By Cornelius Wa Mapira
Politics clouded the judgement of the Concourt case on the electoral matter.
There are two politics at play with the Concourt judgement. One, is the national politics and the political leaning of the judges who presided over the case. Judge Heyley Potani is a known staunch MCP supporter, and one of the Judges are cousins with Mary Chilima. How could you expect a fair judgement from this?
The second politics are the politics within the judiciary. Judges contest for positions and have a satiable appetite to rise on the pecking order. The highest court to ascend is the Supreme Court.
It was rather strange that the judges felt the need to insult a Supreme Court judge, Justice Jane Ansah – calling her incompetent. It was the “incompetent” MEC and Jane Ansah who presided over the Parliamentary elections that saw about 193 MPs put in office.
It is a great shame that the Concourt judges spoke about Presidential elections alone, as if they took place in isolation of the Local Government and Parliamentary elections. If the MEC is incompetent, let it be incompetent in all the polls.
There were no special ballots or forms used for the other elections at all. In fact, many of the MPs also made it into their positions through the evil Tippex that the judges criticised.
Furthermore, from this case – we saw the judges err by trying to overreach.
There are three arms of the state, namely, the Executive (headed by the President), the Legislature (parliament), and the Judiciary. None of these arms of the state is supposed to interfere with each other’s functions.
The judiciary cannot instruct nor prescribe to Parliament on what laws should be passed. Parliamentarians are elected by the voters to make laws — not judges. Parliamentarians do not report to the courts, but the electorate.
There was a complete misrepresentation of the electoral systems by the judges.
Malawi currently uses First Past the Post Westminster system. The US, Canada, India, and the many Caribbean and African states still use the system. The First Past the Post is a subset of the majoritarian system.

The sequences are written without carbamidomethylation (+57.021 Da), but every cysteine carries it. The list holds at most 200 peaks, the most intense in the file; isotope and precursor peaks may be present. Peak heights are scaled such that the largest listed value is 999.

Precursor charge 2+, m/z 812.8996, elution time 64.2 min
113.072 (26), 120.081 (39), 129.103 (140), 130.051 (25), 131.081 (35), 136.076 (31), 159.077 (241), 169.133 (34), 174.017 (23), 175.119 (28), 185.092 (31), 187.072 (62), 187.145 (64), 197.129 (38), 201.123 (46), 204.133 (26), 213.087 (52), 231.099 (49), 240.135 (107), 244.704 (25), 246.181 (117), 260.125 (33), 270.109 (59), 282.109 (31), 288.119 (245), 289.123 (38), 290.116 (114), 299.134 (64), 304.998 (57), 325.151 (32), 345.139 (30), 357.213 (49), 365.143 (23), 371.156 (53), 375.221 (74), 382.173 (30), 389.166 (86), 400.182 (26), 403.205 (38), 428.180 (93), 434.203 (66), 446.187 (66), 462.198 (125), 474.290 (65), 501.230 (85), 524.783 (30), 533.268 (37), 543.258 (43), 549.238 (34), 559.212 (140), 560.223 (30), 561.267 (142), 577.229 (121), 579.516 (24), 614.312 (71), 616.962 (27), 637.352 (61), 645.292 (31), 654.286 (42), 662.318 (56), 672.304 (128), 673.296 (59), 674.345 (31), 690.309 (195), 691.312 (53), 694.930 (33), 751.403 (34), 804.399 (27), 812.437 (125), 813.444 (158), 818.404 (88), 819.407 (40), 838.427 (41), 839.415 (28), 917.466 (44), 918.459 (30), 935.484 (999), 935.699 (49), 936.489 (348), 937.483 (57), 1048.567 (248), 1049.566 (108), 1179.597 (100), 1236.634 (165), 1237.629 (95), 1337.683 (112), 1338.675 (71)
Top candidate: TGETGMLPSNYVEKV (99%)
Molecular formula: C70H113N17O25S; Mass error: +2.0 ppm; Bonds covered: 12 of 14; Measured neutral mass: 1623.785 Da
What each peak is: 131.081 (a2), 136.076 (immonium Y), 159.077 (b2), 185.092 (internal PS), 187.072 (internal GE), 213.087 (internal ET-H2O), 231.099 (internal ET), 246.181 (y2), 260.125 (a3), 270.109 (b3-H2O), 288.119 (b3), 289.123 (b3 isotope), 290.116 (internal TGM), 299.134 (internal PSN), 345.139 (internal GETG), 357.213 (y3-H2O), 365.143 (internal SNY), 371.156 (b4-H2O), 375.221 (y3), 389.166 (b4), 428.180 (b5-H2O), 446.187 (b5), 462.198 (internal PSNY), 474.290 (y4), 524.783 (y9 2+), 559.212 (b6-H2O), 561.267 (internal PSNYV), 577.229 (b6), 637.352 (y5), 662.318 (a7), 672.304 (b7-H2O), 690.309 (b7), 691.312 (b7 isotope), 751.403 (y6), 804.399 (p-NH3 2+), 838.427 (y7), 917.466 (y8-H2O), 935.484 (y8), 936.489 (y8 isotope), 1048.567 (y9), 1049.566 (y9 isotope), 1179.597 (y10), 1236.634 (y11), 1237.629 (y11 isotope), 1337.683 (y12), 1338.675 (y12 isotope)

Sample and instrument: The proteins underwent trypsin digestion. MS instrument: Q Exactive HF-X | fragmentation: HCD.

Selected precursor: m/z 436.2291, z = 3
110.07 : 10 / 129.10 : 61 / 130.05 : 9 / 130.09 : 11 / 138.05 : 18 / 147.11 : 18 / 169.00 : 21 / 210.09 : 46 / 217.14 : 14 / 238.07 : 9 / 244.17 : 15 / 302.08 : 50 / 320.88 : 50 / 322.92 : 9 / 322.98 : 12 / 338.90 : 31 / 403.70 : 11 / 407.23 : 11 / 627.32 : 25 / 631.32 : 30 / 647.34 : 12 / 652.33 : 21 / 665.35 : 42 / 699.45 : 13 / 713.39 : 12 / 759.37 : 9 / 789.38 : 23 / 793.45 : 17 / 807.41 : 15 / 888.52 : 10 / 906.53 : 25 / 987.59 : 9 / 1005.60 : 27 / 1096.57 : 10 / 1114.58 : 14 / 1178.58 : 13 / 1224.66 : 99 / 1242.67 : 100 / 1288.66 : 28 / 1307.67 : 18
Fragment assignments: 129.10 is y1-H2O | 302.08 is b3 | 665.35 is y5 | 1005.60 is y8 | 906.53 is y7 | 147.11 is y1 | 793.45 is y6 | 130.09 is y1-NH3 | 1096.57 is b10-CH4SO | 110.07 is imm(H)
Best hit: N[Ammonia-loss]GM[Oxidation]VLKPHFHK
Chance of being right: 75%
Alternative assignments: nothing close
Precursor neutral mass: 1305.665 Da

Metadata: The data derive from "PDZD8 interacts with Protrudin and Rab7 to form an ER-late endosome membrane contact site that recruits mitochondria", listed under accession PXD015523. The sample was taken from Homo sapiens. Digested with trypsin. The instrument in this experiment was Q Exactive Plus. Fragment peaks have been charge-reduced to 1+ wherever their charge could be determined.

The judges are not international electoral systems experts. They should have accepted that limitation and stay out of it – especially misinterpretation of the systems.
Another system which the court are forcing the parliamentarian to adopt is the “Majority Wins” system. This system is what many call a 50+1 system. But in a country, such as Malawi, with over 60 political parties on a ballot paper, it is not possible to achieve this.
The question is, will it mean that when any of the parties fail to get 50+1, they will then head for run-offs until a winner emerges?
Or would the parties that form a coalition to get to 50+1 be the ones that elect a President to rule? This system has its own limitations and challenges, even on the democratic side.
In South Africa, as an example – this system has failed, especially for local government elections. As and when political allegiances change, the leaders get changed. One metropolitan city is on its second Mayor, within the same term. But it is the people who suffer, while those with numbers to swing things to 50+1 play politics.
The system, to a degree, is highly undemocratic. A party with the much needed 5% to cross the halfway mark wields so much power. They can make so many demands just to sell their little percentage to help a party get into power.
When politics cloud judgement, judges try their hardest to dictate to the Parliamentarians like they are school children.
The Majority Wins, or a 50+1 system, is not the only political system in the world. It is rather shocking that the judges saw it fit to prescribe it. But their political leanings clouded their judgement.